Proper environmental due diligence is the most critical component when making a decision to invest in real property. By not conducting a thorough environmental evaluation, the purchaser risks opening a Pandora’s Box of open ended liability and costly obligations with tenants, adjacent property owners, and regulatory agencies. Just as you would hire a licensed home inspector prior to the purchase of a home, you also should retain an experienced environmental professional company prior to purchase of property. The goal of performing proper due diligence is to understand potential environmental issues and how they impact both the purchase price, long term costs, and potential regulatory obligations.
The first step is completing a Phase I Environmental Site Assessment in accordance with ASTM E1527-13. This process includes a visit to the property to inspect for red flags such as oil staining or discoloration, floor drains, underground storage tanks, and other issues that may lead to significant environmental problems. The site reconnaissance should also include an interview with personnel who are familiar with the history of the property. Another resource includes local, county, and state records. While there is a great deal of valuable information available from on-line resources, the due diligence evaluator should also review hardcopy files provided by municipal and regulatory agencies, an environmental database report and all available historical resources. The goal of the Phase I is to determine what potential areas of concern are present and if further evaluation is deemed necessary. If areas of concern have not already been addressed, a Phase II Environmental Site Assessment, in accordance with ASTM E1903-11, is often recommended. This requires a subsurface investigation typically involving the collection and analysis of soil and groundwater samples to determine if impacts are present. Completing Phase I and Phase II environmental site assessments provide the purchaser with the most comprehensive set of information to then make an educated decision on their investment.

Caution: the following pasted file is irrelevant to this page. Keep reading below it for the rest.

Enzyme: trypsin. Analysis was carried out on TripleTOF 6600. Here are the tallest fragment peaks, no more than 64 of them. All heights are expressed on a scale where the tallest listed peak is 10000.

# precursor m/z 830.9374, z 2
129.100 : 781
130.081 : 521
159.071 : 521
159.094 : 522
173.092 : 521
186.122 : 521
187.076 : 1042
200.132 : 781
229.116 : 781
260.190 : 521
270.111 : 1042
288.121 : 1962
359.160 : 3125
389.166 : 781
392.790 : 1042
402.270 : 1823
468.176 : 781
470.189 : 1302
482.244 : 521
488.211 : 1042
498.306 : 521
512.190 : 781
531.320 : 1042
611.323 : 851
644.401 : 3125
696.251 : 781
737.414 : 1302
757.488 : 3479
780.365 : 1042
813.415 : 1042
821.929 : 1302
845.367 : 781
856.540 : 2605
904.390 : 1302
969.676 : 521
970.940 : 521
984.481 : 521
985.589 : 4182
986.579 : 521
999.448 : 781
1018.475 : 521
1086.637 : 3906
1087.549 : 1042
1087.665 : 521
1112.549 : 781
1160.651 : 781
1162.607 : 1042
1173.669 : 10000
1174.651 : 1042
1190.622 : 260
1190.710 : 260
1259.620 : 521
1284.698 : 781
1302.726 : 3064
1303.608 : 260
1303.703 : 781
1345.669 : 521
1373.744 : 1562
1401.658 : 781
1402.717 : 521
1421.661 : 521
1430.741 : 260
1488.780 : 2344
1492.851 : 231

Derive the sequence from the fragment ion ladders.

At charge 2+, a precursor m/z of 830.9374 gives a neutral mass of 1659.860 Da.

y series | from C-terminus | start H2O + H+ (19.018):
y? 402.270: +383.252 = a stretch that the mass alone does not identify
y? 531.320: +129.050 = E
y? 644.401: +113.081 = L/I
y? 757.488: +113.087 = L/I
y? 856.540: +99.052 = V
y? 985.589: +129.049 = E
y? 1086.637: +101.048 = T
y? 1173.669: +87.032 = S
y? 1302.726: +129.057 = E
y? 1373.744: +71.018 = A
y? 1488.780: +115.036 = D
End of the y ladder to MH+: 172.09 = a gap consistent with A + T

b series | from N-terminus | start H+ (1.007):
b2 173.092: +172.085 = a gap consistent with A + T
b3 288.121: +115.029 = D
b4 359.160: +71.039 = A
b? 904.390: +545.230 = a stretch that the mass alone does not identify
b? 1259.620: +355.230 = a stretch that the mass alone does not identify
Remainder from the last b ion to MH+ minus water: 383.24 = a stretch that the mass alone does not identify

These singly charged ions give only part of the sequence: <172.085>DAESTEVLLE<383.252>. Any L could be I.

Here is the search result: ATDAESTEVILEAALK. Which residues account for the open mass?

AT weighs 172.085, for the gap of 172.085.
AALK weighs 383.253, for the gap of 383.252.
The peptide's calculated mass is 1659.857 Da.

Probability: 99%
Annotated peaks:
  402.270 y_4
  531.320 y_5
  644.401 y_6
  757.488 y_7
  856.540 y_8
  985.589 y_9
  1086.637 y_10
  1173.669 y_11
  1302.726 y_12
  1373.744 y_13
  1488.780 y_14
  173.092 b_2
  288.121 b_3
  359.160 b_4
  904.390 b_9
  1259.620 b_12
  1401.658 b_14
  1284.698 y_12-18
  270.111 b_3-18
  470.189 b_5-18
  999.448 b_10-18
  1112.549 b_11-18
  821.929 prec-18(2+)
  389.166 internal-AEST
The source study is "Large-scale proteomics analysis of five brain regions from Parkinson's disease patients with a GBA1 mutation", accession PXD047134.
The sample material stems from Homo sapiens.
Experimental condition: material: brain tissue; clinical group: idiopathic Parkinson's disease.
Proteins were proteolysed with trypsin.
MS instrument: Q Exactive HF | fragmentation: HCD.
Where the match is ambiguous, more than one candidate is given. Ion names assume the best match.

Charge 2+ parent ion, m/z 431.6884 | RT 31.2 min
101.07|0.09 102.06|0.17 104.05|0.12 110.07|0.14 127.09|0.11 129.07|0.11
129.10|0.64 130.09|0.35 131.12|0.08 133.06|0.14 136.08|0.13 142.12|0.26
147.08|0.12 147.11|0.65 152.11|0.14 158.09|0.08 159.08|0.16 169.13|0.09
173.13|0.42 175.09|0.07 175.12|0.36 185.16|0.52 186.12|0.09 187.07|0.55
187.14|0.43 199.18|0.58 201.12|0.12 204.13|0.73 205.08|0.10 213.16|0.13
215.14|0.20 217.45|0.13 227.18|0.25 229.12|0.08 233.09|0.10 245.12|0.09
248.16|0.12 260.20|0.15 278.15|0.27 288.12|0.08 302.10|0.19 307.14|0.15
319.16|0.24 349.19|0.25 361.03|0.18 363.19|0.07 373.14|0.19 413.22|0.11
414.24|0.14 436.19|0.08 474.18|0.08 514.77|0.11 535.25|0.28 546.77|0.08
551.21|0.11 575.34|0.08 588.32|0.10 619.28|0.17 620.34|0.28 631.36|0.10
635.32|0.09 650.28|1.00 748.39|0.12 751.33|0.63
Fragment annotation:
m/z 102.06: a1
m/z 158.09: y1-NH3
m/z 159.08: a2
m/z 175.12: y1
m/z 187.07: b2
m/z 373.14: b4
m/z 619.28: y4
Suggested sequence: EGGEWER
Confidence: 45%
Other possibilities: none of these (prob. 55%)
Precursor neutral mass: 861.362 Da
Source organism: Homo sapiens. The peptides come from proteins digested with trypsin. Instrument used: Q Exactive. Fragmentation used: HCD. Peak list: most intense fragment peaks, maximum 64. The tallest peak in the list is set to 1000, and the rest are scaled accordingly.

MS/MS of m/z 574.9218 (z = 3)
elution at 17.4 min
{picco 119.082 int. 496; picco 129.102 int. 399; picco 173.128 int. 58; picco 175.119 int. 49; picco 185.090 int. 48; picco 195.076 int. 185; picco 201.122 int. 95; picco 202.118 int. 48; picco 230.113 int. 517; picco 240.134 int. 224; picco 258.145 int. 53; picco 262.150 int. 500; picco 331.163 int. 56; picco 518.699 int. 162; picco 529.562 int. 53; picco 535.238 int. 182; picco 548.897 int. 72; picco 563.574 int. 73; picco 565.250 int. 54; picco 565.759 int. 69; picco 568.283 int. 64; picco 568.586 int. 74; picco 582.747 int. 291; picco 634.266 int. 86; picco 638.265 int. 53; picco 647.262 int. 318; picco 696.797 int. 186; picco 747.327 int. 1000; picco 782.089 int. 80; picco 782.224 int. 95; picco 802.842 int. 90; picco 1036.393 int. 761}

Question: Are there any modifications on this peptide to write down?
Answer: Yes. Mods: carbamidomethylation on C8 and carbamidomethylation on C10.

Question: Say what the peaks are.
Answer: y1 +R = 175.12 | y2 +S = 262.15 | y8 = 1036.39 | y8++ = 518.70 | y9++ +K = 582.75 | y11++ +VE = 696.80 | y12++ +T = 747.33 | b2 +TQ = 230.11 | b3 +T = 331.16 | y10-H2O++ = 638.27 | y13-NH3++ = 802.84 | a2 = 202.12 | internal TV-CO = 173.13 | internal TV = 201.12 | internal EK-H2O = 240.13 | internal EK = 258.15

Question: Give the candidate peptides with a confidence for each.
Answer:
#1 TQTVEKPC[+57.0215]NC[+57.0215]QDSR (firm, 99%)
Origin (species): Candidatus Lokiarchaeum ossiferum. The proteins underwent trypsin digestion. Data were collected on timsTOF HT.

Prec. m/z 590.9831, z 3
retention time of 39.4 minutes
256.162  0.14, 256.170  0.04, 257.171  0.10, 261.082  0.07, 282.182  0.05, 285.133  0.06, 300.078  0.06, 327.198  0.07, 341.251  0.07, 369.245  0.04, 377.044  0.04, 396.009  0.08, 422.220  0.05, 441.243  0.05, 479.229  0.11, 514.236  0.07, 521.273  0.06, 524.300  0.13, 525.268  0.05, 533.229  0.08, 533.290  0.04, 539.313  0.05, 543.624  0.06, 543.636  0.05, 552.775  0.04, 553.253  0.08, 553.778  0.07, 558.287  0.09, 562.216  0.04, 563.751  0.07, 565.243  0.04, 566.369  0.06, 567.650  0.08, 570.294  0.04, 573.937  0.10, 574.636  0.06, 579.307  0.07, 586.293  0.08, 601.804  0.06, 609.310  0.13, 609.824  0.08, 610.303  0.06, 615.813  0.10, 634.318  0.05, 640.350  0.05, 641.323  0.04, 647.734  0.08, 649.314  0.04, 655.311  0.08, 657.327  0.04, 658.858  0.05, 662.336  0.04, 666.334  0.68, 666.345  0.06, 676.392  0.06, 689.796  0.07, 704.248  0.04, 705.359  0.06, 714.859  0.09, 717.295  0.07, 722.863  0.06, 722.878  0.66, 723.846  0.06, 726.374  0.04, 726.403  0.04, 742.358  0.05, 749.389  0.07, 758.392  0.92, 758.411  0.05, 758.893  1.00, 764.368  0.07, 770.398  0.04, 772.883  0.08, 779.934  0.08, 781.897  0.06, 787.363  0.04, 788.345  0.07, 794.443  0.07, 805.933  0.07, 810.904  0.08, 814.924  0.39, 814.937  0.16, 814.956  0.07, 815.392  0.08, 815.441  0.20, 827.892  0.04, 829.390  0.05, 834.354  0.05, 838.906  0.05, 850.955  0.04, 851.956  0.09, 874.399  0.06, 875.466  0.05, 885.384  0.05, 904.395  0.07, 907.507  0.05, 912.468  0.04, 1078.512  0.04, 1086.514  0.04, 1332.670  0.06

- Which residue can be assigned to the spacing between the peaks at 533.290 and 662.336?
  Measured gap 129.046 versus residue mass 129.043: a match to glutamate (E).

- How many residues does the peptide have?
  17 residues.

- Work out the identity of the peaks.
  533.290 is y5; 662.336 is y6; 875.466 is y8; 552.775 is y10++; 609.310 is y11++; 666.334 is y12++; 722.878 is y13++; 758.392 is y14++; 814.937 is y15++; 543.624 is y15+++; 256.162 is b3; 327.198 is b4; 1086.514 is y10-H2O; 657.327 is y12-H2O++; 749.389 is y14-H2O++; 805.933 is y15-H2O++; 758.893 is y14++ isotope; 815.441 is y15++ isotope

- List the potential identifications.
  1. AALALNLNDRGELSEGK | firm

Although due diligence will require an investment, it will also provide a significant cost savings with a reduction in potential liability. While many consulting firms provide these services there can be a disparity in cost. Our experience has proved time and time again that less experienced companies often are lower cost but are single person firms that typically tend to not understand the significance of the purchaser’s investment. A qualified consulting firm conducts a more thorough review of all available resources, allowing the purchaser to make an educated decision based on risk. An experienced reputable firm, typically will require more of an initial cost investment, however the long term savings are invaluable when avoiding the purchase of an environmentally impacted property. Alternatively, you may decide that purchasing an impacted property is an investment in the future through rehabilitation, and in that scenario, understanding exactly what challenges exist provides the purchaser with the information necessary to make informed decisions supported by quantitative information.
Purchasing a property after conducting only a limited evaluation can be disastrous. If there are environmental issues on a property, it is very likely that they will be eventually identified, leaving the owner solely responsibility to deal with the issues. By working with an experienced and qualified environmental consulting firm, to the purchaser will minimize risk and avoid assuming environmental liability.
Sean Clifford works for Brockerhoff Environmental Services LLC in Washington, NJ. Brockerhoff provides due diligence evaluation in addition to environmental consulting/remediation services.